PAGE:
Based on all that described above, it seems clear that previous studies have provided many clues underlying the importance of MCTs in facilitating the anti-cancer properties of 3BP [26,27]. However, the kinetics of 3BP's transport across the plasma membrane at physiological and tumour-associated extracellular pH has not been reported. In the present study using [14C] 3BP, we carried out a detailed characterization of the kinetics and energetics of 3BP transport with the objective of understanding how its transport correlates with its cytotoxic effect in cancer cells while leaving normal cells unharmed.

MATERIAL AND METHODS

Cell lines and culture conditions

Three breast cancer cell lines were obtained from the A.T.C.C.: MCF-7, ZR-75-1 and SK-BR-3. All cell lines were grown as monolayers at 37°C in a humidified incubator with 5% CO2 and in RPMI 1640 medium (PAA Laboratories GmbH) supplemented with 10% FBS (Invitrogen) and 1% penicillin/streptomycin (Invitrogen). The medium for MCF-7 was also supplemented with 25 μg/ml insulin (Sigma). Cells were kept in exponential growth phase and subcultured twice a week. For assays, subconfluent cells in exponential growth phase were detached with trypsin/EDTA (Invitrogen) and resuspended in fresh medium at the appropriate density.

Chemicals

3BP, butyric acid, lactic acid and tunicamycin were purchased from Sigma. Acetic acid and pyruvic acid were purchased from Merck. Radiolabelled [14C] 3BP, with a specific activity of 15.0 mCi/mmol was purchased from PerkinElmer. Carbonyl cyanide m-chlorophenyl hydrazone (CCCP), monensin, valinomycin and CHC were purchased from Sigma. 4,4′-Di-isothiocyano-2,2′-stilbenedisulfonic acid (DIDS) was obtained from Santa Cruz Biotechnology and AR-C155858 was a gift from AstraZeneca. The origins of the antibodies used for Western blot analysis, as well as the dilutions used, are described in Table 1.

Table 1
List of primary and secondary antibodies conditions used in the present study
Protein Size (kDa) Supplier; dilution (diluent)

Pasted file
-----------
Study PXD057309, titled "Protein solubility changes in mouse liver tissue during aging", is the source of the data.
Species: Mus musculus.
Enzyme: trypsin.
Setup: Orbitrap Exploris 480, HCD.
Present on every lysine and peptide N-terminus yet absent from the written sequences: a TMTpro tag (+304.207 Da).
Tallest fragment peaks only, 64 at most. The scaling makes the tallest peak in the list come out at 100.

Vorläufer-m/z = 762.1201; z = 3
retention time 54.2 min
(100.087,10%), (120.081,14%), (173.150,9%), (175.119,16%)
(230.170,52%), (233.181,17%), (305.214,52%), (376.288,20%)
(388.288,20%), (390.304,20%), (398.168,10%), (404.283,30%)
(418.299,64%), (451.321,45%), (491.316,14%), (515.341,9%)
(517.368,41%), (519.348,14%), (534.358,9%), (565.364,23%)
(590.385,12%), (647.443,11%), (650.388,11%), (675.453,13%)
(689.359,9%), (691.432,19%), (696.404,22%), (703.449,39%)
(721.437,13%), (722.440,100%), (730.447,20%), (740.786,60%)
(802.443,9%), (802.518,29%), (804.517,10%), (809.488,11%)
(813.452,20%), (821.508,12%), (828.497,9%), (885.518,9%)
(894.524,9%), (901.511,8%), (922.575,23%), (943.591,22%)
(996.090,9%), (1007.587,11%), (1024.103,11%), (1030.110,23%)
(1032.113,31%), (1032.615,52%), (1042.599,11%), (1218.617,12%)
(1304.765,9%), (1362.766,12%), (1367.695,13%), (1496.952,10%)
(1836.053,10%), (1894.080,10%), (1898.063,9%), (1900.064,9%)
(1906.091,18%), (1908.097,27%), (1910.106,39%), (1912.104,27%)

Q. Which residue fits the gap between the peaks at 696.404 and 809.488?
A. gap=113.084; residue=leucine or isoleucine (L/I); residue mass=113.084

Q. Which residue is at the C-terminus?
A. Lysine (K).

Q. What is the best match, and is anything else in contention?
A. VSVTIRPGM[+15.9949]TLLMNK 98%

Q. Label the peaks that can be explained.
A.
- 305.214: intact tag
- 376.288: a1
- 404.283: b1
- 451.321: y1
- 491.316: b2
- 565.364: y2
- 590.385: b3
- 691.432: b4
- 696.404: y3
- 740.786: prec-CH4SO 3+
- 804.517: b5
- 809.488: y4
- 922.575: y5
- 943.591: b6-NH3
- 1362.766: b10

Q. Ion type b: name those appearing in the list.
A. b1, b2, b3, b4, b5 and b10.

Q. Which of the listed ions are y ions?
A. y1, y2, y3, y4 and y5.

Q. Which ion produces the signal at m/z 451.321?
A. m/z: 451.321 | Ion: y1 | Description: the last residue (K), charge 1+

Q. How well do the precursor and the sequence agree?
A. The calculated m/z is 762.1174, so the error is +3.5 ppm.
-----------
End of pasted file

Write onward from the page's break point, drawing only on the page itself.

MCT-1 43 Santa Cruz Biotechnology; 1:500 (5% milk) 
MCT-4 43 Santa Cruz Biotechnology; 1:500 (5% BSA) 
AE1 102 Abcam; 1:500 (5% milk) 
CD147 45–65 (FG) Santa Cruz Biotechnology; 1:100 (5% milk) 
 35 (CG) – 
CD44 83 Serotec; 1:500 (5% milk) 
Hk-2 102 Abcam; 1:759 (5% milk) 
β-Actin 30 Santa Cruz Biotechnology; 1:2000 (5% BSA) 
Protein Size (kDa) Supplier; dilution (diluent) 
MCT-1 43 Santa Cruz Biotechnology; 1:500 (5% milk) 
MCT-4 43 Santa Cruz Biotechnology; 1:500 (5% BSA) 
AE1 102 Abcam; 1:500 (5% milk) 
CD147 45–65 (FG) Santa Cruz Biotechnology; 1:100 (5% milk) 
 35 (CG) – 
CD44 83 Serotec; 1:500 (5% milk) 
Hk-2 102 Abcam; 1:759 (5% milk) 
β-Actin 30 Santa Cruz Biotechnology; 1:2000 (5% BSA) 

Measurement of 3BP uptake

The protocol for [14C] 3BP uptake was adapted from that of Kobayashi et al. [29]. Briefly, cells seeded in 24-well plates at 2–3×105 cells/well and incubated overnight at 37°C with 5% CO2 were washed twice and incubated with HEPES buffer (pH 7.4) (25 mM D-glucose, 137 mM NaCl, 5.37 mM KCl, 0.3 mM Na2HPO4, 0.44 mM KH2PO4, 4.17 mM NaHCO3, 1.26 mM CaCl2, 0.8 mM MgSO4 and 10 mM HEPES) for 10 min at 37°C. HEPES buffer was removed and cells were incubated in MES buffer (pH 6.0) (25 mM D-glucose, 137 mM NaCl, 5.37 mM KCl, 0.3 mM Na2HPO4, 0.44 mM KH2PO4, 4.17 mM NaHCO3, 1.26 mM CaCl2, 0.8 mM MgSO4 and 10 mM MES) with the radiolabelled [14C] 3BP (4000 d.p.m./nmol) for the appropriate period of time at 37°C. Uptake was performed in [14C] 3BP HEPES buffer (pH 7.4).